A good example of a postmodern metaphysical detective story is Umberto Eco’s “The Name of the Rose.” Set in a monastery in the Middle Ages, this is both a historical and a detective novel. The detective, William of Baskerville, is masterfully modelled after Holmes: he has a beak nose, periods of unexplained inertia, and his surname points to Doyle’s “The Hound of Baskerville.”

Although William does ultimately manage to solve the mystery, he does so by accident, as the path of reasoning he embarks on is incorrect. Although he correctly reads the signs, he fails to understand the connection between the signs. During his investigation, William learns that there is more than one path to the “truth,” and that meaning is never stable and constant but everchanging and evolving.

The Metaphysical Detective in a Transnational World.

In our current postcolonial and transnational world, literary metaphysical detectives do not only have to cross physical borders during their investigations, but racial, ideological, and ethical borders as well. Although the fictional world of the postmodern metaphysical detective had become seriously destabilised, the world of the transnational detective is arguably an even more bewildering space in which to conduct an investigation.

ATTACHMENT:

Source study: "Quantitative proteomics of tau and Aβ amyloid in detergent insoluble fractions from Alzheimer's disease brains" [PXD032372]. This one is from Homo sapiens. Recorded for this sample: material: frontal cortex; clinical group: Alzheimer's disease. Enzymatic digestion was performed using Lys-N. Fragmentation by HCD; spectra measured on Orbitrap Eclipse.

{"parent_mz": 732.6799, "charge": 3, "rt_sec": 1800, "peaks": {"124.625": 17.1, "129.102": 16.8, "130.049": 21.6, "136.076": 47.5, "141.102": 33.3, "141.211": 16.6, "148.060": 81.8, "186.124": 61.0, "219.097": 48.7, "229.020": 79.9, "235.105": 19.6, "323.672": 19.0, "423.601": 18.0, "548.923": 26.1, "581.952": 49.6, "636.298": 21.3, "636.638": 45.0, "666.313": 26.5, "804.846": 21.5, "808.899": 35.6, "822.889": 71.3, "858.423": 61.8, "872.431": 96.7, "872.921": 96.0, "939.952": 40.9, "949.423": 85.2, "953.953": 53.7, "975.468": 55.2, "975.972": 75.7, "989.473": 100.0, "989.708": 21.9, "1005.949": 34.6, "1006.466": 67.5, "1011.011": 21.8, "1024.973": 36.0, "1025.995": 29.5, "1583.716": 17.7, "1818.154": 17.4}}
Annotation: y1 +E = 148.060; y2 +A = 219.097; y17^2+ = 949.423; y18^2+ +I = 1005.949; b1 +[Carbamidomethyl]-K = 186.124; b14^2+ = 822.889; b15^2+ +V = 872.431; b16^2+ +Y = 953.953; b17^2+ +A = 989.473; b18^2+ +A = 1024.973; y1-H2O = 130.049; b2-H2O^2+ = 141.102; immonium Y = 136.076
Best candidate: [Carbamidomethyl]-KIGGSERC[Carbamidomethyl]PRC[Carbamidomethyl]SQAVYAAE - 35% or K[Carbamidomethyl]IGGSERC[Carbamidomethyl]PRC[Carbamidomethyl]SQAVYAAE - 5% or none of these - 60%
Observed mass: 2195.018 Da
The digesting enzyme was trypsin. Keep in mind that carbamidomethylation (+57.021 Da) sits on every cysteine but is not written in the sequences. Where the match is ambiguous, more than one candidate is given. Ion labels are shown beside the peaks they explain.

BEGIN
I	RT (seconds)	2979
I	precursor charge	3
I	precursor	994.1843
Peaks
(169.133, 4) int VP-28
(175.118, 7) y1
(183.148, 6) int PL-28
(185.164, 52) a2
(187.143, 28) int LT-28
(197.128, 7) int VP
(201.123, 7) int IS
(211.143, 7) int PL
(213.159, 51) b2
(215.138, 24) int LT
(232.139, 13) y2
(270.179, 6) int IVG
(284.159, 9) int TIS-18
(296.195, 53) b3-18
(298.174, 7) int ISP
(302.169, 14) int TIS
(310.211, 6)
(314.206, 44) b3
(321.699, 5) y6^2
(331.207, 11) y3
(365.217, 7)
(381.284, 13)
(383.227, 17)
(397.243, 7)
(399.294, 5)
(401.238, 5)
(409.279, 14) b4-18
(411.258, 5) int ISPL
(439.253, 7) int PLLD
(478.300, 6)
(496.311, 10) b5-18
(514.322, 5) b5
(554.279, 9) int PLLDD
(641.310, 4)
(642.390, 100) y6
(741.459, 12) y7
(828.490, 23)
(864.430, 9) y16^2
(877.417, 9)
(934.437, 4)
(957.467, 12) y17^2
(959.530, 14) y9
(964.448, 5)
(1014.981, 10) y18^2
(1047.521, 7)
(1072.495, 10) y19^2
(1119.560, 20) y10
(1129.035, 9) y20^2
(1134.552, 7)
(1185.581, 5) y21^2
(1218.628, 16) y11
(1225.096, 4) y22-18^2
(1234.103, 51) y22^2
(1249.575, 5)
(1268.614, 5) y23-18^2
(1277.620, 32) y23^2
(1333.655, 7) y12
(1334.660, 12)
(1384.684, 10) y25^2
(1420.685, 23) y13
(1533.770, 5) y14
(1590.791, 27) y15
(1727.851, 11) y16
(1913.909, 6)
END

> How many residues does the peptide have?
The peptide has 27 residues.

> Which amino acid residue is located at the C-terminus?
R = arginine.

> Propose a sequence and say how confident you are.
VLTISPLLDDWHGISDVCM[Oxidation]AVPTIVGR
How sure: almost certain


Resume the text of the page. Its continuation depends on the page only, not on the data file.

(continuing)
In the postcolonial and transnational world where many of the discriminations of the colonial past linger, a clear distinction between what’s criminal and lawful, right and wrong, or ethical and unethical becomes blurred or, at times, even impossible to distinguish. And, often, transnational detectives are marginalised figures or immigrants, which adds complexity to their investigations.

In Michiel Heyns’s “Lost Ground,” for instance, the detective, Peter Jacobs, is a gay man who left his home country, South Africa, when he was 18 years old in order to avoid conscription. He returns to his hometown, Alfredville — a fictional little town in the dry and desolate Klein Karoo of South Africa — to investigate the case of his murdered cousin, Desireé. As a well-educated, gay man who has up to recently been in a relationship with a black Jamaican man, Peter views himself as a worldly and liberal subject and as superior to the conservative, and to a large extent, racist community in Alfredville.